At the university, he affiliated himself to the so-called "Budapest School", a group of Hungarian philosophers who were taught or influenced by Lukács,[6] including Ágnes Heller and György Márkus.[7] During this period, Lukács was very criticised by the Hungarian Communist Party and Mátyás Rákosi's government banned some of his works between 1949 and the mid-1950s.[2][8] Because of his allegiance to Lukács and his attendance of Lukács's seminars, Mészáros almost got expelled from the university.[8] Later, Lukács nominated Mészáros as his assistant at the Institute of Aesthetics because of his public contestation of the censorship of Mihály Vörösmarty's play Csongor és Tünde denounced as a "pessimist aberration".[2] His pro-Vörösmarty essay, published in the literary magazine Csillag, earned him the 1951 Attila József Prize and helped the reincorporation of the play in the National Theatre's repertoire.[2]

During the 1950s, Mészáros was an active member of the Hungarian Writers' Union and was involved in artistic and literary circles, notably in the anti-Stalinist Petőfi circle—a group associated with the Hungarian Revolution of 1956.[2][9] This interest for cultural issues reverberated in his 1955 doctoral dissertation in philosophy entitled Szatíra és valóság ("Satire and Reality"). In the following year, he was made editor of the cultural magazine Eszmélet, created by Lukács, composer Zoltán Kodály, and other personalities. Mészáros was also chosen to be an associate professor of philosophy and Lukács's successor at the Institute of Aesthetics.[2] However, after the defeat of the revolution and Lukács's imprisonment for supporting it, Mészáros verified that "there was no hope for socialist transformation in Hungary".[10] So, after the Soviet invasion in 1956, he left the country,[2][6] becoming one of the first citizens from a Communist country to criticise Stalinism.[11]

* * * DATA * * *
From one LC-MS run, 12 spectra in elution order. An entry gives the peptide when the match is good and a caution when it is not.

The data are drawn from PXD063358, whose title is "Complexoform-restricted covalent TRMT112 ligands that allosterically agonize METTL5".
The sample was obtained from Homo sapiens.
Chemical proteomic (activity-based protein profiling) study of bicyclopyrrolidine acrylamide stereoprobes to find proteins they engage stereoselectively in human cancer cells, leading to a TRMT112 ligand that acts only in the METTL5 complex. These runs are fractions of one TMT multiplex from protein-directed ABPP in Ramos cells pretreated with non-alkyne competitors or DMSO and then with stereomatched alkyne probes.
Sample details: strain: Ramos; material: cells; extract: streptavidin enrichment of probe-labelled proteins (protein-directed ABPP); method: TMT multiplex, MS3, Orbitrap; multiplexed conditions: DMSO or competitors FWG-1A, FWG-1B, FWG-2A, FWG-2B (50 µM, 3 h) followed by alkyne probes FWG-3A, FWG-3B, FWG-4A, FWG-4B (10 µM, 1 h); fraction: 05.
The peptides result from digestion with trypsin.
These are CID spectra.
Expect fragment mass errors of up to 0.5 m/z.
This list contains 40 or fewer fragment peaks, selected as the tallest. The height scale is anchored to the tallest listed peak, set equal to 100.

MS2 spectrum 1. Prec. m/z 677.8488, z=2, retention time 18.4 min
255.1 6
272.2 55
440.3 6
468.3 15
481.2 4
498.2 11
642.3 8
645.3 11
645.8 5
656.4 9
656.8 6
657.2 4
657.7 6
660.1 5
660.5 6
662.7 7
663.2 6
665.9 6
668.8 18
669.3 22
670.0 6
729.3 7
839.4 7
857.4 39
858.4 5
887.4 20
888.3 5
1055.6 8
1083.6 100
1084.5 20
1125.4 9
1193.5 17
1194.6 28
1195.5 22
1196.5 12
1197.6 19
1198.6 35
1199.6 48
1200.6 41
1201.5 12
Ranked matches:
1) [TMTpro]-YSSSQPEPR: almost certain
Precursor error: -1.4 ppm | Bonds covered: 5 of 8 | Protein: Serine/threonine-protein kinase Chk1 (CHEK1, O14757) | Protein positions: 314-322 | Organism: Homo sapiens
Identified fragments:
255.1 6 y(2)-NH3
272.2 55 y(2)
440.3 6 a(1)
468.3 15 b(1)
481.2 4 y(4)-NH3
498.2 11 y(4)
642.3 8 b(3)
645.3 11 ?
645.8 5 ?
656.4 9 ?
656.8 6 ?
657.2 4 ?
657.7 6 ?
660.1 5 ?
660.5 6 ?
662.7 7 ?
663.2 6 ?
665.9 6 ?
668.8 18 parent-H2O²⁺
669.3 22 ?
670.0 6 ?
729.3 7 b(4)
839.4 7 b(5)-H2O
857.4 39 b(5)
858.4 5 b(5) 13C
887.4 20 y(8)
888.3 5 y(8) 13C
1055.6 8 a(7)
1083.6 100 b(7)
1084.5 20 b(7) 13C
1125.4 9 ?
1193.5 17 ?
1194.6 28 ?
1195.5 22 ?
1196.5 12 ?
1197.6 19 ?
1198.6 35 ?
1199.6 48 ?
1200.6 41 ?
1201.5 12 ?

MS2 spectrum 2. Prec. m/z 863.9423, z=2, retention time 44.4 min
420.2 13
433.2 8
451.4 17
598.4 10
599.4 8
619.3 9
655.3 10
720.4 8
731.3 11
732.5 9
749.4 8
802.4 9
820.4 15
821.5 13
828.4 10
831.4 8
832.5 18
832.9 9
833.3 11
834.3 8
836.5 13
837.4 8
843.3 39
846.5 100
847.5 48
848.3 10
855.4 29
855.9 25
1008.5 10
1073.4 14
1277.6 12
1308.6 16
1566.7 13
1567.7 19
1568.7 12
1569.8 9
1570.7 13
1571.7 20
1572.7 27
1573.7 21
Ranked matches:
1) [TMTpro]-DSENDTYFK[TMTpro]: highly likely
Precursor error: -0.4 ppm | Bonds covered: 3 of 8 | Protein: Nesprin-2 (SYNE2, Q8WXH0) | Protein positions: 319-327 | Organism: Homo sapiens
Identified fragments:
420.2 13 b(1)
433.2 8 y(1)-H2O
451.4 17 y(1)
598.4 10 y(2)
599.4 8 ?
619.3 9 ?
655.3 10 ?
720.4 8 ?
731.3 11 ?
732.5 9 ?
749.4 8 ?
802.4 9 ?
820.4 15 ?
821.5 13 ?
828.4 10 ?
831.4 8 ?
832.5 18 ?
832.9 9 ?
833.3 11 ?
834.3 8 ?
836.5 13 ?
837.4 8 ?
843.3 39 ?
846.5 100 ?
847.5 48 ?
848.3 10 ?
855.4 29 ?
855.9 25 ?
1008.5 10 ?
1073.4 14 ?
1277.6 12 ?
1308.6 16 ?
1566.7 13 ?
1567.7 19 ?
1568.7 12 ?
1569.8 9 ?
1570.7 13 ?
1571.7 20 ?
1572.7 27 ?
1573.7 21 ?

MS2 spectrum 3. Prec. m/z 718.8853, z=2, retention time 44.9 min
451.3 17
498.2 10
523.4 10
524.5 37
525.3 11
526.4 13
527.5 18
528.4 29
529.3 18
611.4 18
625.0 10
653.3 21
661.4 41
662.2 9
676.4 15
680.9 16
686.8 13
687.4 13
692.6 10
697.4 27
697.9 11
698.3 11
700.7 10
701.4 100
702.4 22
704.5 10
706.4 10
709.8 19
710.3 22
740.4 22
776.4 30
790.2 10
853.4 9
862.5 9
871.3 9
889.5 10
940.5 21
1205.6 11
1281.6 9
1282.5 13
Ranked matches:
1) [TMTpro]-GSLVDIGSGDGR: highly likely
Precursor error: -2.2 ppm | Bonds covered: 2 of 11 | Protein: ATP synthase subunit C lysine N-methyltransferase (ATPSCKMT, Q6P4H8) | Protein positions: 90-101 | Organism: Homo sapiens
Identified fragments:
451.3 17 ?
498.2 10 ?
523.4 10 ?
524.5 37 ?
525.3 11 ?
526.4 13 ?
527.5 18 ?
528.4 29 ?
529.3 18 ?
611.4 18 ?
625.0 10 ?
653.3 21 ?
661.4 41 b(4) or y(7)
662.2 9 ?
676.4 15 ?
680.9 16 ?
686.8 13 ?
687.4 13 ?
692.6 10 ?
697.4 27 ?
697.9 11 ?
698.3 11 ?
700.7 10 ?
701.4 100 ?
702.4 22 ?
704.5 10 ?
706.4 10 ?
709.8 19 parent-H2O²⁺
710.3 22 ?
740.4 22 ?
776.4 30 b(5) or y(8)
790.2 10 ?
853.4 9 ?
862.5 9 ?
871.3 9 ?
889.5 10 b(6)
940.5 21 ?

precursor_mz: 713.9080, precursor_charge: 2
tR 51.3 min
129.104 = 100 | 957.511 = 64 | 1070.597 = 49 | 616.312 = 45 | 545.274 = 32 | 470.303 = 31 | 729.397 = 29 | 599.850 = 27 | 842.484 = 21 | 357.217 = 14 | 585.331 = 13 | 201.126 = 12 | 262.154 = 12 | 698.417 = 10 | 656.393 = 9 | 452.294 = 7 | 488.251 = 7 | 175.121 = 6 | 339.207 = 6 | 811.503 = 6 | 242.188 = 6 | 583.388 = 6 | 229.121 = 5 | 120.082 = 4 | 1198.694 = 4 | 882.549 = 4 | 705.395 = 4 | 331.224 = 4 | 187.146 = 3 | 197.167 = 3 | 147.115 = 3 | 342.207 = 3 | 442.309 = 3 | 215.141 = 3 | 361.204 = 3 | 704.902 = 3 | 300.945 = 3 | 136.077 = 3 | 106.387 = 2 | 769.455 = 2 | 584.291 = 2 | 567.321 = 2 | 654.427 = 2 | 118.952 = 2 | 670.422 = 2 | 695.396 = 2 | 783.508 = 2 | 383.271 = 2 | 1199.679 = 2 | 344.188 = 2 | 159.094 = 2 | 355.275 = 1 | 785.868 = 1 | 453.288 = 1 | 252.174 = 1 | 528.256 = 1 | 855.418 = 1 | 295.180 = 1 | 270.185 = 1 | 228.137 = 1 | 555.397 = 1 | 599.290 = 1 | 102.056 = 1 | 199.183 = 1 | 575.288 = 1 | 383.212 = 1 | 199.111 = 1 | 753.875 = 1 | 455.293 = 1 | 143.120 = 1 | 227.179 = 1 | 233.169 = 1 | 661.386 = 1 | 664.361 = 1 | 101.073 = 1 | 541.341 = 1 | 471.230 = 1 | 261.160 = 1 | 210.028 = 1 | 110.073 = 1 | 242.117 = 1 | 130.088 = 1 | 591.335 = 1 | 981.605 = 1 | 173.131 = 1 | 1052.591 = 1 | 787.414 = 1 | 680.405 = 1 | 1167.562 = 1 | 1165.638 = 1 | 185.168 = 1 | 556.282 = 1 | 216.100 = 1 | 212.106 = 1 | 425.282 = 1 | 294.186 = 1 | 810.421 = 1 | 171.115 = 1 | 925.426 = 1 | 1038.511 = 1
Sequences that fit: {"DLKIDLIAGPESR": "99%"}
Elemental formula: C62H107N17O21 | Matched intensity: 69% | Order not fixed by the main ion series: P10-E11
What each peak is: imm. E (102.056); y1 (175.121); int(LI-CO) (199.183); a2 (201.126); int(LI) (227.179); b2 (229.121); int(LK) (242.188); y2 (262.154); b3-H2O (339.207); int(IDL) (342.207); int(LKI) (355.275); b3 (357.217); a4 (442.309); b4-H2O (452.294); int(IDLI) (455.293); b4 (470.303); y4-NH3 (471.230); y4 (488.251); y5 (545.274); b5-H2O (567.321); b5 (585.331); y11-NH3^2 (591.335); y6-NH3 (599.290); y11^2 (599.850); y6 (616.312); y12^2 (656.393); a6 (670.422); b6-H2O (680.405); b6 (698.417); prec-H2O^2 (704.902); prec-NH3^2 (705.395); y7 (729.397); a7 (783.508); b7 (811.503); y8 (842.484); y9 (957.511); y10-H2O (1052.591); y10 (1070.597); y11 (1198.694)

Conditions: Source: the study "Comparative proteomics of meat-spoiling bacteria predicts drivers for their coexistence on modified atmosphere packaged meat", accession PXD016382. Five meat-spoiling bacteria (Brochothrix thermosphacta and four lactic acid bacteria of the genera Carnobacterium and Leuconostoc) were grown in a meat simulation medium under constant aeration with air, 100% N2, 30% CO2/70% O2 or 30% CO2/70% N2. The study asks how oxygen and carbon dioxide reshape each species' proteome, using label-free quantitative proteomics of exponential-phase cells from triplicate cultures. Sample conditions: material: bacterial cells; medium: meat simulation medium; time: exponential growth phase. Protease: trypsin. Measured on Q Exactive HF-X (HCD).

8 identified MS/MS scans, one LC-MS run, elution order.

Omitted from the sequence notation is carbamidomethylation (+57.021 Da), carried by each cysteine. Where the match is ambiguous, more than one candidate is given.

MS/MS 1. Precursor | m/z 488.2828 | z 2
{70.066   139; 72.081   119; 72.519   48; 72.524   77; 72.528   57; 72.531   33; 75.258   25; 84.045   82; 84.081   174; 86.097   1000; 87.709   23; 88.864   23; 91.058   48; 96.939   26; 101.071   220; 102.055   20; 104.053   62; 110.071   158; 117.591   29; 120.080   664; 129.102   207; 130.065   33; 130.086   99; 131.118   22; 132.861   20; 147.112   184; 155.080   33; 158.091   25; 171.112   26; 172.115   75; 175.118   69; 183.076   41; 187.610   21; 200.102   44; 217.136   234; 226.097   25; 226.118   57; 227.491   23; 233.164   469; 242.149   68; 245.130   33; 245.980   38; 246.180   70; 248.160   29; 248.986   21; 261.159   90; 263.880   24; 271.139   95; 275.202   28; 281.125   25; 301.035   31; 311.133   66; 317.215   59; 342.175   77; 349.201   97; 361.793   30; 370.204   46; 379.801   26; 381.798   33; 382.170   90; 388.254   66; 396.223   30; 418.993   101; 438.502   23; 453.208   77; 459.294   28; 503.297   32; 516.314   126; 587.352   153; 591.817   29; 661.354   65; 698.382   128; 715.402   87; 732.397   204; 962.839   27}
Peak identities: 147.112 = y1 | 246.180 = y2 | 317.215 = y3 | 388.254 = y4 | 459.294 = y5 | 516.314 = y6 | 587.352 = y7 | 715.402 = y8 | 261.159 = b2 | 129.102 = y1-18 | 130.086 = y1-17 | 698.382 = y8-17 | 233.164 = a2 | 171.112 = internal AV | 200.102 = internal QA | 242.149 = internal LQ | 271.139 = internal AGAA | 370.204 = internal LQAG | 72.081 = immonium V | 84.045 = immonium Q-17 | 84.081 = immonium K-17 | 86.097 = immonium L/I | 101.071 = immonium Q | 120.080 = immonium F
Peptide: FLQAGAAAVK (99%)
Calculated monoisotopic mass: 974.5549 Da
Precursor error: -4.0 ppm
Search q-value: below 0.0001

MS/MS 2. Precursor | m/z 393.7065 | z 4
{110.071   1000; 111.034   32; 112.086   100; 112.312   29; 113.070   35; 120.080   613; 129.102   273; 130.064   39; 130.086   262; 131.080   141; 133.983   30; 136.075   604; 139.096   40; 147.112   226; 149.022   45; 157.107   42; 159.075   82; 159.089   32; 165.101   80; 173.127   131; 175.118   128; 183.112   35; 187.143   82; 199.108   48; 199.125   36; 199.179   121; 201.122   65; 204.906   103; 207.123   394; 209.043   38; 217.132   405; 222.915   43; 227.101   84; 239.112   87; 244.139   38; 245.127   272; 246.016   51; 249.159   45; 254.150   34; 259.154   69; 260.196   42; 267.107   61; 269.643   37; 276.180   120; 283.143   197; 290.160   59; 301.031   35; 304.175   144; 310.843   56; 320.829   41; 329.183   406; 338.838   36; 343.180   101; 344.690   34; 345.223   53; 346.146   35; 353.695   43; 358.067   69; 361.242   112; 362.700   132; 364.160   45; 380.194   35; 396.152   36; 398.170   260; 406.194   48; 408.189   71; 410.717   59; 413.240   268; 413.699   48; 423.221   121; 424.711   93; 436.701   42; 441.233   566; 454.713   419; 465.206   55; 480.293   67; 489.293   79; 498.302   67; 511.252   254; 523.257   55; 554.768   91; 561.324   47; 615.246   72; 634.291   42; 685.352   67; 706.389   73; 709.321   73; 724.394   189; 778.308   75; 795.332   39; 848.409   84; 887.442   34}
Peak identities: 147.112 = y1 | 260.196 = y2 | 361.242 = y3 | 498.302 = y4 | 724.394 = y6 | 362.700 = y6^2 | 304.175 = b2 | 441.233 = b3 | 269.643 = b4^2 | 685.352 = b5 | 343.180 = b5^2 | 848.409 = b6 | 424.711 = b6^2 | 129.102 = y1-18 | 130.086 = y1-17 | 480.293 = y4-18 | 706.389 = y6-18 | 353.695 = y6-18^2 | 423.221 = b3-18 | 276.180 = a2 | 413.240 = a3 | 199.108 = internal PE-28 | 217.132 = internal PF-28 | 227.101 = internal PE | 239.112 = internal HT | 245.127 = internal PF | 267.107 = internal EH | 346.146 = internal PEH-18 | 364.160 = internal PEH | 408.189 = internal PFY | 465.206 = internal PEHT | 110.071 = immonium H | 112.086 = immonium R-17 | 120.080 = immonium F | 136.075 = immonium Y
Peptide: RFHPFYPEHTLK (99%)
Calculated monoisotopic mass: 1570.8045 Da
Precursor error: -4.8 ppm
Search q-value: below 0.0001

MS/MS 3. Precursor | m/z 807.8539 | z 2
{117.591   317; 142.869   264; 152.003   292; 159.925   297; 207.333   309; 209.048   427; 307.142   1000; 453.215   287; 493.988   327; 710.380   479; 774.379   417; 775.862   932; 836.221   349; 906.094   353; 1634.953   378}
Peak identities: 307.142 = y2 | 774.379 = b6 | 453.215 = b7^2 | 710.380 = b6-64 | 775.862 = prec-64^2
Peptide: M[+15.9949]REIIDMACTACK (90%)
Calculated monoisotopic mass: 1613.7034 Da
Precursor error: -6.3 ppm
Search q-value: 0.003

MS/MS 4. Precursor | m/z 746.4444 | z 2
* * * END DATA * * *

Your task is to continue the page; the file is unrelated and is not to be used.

Academic career in the West[edit]